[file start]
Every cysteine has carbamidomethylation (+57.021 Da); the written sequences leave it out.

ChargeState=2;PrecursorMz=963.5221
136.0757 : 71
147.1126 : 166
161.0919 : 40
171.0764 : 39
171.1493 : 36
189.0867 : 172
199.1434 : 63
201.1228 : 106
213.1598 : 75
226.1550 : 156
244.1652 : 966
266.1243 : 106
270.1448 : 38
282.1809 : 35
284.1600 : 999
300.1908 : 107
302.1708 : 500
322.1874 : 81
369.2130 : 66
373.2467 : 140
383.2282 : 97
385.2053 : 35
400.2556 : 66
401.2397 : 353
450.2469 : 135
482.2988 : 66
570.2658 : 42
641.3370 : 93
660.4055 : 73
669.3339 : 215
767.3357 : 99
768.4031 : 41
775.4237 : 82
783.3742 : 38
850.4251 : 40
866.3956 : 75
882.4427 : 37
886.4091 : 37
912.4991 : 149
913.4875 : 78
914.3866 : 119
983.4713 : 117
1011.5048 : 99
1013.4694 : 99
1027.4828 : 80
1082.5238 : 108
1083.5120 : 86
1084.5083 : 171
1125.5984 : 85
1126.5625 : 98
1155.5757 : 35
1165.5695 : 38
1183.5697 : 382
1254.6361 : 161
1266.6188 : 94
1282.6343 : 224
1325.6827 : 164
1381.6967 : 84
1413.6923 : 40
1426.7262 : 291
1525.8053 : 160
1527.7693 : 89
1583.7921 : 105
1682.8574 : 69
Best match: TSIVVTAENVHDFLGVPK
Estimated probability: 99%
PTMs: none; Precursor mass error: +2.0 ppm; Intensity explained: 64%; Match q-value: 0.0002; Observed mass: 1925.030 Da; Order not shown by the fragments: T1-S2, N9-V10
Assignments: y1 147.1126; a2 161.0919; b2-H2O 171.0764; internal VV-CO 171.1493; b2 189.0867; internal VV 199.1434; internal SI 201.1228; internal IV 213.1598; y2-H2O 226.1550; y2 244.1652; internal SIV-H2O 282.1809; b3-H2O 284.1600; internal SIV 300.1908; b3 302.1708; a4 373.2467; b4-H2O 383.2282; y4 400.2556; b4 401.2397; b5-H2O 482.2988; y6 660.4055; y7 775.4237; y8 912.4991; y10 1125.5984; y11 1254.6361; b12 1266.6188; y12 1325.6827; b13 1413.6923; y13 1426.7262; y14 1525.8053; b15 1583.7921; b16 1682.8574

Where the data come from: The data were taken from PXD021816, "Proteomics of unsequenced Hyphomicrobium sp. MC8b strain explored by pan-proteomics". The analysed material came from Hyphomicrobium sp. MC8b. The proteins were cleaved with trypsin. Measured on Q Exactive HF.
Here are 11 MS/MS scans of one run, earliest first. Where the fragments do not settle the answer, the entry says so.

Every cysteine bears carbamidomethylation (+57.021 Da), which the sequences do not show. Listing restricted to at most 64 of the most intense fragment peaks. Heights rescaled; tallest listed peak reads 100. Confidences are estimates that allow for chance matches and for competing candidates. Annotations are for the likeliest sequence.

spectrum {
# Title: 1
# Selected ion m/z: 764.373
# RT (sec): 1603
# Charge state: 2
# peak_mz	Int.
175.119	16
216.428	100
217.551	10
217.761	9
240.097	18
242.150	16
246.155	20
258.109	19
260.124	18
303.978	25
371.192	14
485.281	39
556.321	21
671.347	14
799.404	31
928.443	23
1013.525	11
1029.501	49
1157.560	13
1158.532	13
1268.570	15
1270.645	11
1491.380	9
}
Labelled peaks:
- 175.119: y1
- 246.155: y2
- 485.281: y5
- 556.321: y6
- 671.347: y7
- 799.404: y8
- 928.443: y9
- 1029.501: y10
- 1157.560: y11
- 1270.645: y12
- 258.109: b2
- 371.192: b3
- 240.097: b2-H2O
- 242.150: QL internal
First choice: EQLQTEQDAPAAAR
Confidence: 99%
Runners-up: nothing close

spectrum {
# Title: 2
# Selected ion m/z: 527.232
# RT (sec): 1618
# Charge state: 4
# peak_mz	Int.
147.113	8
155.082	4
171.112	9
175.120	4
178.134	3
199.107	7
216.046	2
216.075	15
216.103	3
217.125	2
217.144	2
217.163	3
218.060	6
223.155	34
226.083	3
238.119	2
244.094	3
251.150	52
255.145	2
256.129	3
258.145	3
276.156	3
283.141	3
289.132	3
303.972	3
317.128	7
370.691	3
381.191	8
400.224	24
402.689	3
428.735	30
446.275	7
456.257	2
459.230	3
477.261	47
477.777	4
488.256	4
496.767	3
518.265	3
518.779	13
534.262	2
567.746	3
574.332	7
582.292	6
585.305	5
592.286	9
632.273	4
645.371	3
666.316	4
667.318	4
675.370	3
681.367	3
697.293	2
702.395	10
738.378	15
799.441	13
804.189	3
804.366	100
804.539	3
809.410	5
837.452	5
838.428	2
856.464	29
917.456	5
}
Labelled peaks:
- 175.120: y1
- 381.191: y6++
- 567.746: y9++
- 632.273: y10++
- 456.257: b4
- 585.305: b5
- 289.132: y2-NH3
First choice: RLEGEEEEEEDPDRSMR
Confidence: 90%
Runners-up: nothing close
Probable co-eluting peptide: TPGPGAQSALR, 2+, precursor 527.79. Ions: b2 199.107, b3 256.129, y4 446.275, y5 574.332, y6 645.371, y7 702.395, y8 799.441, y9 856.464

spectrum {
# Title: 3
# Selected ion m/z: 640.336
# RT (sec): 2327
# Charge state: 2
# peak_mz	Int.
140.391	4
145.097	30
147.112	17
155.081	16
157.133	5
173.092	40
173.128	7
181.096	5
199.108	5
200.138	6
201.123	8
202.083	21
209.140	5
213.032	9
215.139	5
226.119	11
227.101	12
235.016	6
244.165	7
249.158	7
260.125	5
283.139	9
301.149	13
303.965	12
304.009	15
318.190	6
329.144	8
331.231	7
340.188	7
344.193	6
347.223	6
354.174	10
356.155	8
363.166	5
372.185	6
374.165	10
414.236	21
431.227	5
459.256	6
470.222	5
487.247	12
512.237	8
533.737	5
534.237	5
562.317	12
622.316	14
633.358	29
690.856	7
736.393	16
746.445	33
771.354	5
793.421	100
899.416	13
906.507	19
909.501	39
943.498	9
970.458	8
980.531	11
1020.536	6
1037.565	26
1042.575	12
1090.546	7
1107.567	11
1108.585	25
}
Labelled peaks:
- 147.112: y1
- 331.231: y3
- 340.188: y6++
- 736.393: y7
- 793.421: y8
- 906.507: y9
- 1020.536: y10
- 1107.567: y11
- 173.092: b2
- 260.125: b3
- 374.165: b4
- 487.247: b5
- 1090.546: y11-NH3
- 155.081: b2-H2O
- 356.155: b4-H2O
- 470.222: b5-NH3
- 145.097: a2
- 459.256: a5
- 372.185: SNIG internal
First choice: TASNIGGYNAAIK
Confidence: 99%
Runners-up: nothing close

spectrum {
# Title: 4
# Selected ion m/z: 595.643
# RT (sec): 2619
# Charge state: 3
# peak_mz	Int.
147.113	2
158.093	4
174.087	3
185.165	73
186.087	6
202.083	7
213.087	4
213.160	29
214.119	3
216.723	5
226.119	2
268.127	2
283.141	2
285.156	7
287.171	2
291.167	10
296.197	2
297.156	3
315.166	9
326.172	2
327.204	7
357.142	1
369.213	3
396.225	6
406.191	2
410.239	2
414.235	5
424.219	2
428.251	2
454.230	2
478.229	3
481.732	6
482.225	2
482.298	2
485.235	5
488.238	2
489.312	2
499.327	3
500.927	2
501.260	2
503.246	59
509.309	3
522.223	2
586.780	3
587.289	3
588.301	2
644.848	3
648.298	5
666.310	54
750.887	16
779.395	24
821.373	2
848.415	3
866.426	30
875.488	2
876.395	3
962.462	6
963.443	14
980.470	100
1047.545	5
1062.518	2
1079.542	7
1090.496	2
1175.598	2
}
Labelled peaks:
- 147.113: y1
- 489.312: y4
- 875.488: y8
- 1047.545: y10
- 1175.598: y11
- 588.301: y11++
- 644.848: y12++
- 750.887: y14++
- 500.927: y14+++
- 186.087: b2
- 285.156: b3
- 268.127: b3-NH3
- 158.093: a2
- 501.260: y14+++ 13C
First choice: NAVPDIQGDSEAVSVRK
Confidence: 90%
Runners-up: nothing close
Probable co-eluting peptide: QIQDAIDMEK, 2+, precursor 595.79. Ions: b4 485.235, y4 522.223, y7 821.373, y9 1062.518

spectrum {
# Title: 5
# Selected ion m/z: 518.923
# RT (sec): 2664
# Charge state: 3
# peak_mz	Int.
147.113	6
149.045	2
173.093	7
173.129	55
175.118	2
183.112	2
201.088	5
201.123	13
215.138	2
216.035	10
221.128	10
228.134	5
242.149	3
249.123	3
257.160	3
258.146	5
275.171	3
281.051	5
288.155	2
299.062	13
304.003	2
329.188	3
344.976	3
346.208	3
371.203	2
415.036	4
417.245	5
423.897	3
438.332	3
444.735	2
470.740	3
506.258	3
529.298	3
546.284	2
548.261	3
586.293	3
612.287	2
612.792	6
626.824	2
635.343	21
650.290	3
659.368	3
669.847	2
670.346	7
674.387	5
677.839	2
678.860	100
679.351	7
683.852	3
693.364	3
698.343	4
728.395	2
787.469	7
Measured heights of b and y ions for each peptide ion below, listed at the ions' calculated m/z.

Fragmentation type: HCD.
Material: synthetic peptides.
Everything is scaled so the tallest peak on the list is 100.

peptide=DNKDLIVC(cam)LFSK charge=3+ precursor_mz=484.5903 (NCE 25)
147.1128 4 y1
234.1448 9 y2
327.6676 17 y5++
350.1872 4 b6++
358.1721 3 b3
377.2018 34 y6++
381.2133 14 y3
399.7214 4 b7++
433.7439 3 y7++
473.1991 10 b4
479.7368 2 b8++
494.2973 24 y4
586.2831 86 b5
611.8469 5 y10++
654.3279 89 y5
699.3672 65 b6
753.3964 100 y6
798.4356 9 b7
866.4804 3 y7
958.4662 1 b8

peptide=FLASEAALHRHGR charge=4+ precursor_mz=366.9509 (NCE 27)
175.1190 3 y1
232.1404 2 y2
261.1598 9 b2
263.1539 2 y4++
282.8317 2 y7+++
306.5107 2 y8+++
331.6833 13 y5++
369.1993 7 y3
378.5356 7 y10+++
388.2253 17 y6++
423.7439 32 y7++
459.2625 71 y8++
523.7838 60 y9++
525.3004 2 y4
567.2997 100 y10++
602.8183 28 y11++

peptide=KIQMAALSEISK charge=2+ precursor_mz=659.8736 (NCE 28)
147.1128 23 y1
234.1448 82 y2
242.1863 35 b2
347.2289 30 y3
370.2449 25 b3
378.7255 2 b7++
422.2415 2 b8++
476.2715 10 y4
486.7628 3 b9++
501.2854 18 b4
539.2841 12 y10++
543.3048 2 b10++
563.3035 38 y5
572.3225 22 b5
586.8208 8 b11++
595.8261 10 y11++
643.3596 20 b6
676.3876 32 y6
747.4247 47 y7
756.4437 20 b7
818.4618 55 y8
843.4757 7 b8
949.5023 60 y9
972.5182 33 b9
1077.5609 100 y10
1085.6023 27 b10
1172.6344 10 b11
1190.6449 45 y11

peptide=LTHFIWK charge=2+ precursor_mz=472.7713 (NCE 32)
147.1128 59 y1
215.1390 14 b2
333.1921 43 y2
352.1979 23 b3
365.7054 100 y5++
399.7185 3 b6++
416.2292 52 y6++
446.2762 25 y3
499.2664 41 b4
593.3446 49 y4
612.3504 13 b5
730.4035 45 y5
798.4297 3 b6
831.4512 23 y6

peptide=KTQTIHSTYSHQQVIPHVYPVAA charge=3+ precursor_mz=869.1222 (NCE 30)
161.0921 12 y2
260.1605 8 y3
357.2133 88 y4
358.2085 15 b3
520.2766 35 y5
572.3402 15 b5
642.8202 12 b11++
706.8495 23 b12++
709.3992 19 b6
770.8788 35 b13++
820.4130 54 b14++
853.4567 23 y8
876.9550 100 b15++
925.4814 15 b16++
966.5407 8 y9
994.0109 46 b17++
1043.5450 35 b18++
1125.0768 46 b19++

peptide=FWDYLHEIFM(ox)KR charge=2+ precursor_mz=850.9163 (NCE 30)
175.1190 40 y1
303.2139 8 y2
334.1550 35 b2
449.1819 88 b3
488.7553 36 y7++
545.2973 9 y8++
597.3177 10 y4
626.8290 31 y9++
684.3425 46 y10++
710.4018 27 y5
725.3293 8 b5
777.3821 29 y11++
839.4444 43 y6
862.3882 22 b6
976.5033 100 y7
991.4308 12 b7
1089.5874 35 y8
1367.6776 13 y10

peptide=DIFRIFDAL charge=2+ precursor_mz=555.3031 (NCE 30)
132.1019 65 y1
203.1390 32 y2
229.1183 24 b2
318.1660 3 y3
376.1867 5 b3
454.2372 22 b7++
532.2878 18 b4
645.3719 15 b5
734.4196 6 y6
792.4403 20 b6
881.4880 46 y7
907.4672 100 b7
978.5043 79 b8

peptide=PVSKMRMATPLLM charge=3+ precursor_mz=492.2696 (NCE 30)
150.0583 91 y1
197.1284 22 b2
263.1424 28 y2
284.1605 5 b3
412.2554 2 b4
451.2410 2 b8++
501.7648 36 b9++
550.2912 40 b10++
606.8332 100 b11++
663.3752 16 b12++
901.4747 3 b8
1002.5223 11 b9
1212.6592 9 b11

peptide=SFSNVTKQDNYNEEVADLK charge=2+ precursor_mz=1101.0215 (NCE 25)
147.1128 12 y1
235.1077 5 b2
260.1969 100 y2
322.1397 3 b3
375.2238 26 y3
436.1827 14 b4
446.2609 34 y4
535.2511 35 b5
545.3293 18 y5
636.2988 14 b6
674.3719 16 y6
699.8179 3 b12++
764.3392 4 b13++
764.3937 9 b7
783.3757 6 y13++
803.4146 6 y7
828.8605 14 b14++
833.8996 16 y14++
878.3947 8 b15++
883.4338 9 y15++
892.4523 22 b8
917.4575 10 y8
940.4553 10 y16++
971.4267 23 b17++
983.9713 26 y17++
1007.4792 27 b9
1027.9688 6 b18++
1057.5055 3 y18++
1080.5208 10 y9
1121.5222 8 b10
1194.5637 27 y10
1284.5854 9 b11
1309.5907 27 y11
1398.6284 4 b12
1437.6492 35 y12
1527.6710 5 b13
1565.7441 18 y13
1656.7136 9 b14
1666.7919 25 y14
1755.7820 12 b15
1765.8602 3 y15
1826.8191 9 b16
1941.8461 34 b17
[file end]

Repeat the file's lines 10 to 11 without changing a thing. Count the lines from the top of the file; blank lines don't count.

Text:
201.1228 : 106
213.1598 : 75